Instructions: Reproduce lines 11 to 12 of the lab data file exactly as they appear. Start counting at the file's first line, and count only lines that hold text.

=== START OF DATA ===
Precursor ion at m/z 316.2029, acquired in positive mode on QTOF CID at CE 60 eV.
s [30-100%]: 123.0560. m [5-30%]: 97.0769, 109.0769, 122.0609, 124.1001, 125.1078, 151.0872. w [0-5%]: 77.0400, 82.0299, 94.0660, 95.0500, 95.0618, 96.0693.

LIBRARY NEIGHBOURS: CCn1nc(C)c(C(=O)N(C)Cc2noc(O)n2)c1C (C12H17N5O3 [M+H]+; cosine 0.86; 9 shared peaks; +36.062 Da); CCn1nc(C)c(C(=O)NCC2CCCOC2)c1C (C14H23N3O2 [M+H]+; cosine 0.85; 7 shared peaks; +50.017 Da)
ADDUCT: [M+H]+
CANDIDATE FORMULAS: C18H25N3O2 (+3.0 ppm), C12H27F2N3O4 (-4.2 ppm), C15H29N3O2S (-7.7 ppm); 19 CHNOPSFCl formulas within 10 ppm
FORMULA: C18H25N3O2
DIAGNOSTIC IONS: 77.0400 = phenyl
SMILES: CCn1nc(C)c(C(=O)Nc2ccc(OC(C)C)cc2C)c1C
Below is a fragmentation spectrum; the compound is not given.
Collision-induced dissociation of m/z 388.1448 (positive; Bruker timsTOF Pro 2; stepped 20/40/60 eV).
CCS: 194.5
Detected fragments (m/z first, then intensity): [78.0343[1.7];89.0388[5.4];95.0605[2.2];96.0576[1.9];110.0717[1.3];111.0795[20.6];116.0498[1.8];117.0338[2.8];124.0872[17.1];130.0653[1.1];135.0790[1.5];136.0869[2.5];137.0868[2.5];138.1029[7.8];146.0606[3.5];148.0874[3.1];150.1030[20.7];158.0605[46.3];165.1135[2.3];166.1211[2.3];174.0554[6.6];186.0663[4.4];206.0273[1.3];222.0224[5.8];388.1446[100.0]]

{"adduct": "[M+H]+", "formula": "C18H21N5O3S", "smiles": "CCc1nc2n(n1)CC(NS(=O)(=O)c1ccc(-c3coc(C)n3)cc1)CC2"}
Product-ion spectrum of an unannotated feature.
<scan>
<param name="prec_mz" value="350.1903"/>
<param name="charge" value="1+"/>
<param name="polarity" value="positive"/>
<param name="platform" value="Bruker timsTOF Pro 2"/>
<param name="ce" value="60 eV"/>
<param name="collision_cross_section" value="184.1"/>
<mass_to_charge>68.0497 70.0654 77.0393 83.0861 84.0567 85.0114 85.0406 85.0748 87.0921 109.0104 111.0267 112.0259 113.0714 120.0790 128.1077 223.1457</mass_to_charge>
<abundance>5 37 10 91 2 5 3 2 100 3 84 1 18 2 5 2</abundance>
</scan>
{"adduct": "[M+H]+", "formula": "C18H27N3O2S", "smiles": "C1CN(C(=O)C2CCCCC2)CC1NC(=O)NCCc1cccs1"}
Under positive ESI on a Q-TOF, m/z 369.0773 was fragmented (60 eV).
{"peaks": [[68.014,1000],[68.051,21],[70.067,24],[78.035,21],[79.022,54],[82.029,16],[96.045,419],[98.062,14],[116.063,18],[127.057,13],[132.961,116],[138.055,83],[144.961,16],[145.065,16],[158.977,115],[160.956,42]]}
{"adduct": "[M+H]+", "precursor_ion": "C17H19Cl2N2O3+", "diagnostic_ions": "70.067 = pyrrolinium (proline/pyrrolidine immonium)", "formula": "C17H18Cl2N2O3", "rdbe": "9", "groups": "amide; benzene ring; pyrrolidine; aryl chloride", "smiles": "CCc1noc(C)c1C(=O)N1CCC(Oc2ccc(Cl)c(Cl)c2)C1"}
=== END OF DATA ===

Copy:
CCS: 194.5
Detected fragments (m/z first, then intensity): [78.0343[1.7];89.0388[5.4];95.0605[2.2];96.0576[1.9];110.0717[1.3];111.0795[20.6];116.0498[1.8];117.0338[2.8];124.0872[17.1];130.0653[1.1];135.0790[1.5];136.0869[2.5];137.0868[2.5];138.1029[7.8];146.0606[3.5];148.0874[3.1];150.1030[20.7];158.0605[46.3];165.1135[2.3];166.1211[2.3];174.0554[6.6];186.0663[4.4];206.0273[1.3];222.0224[5.8];388.1446[100.0]]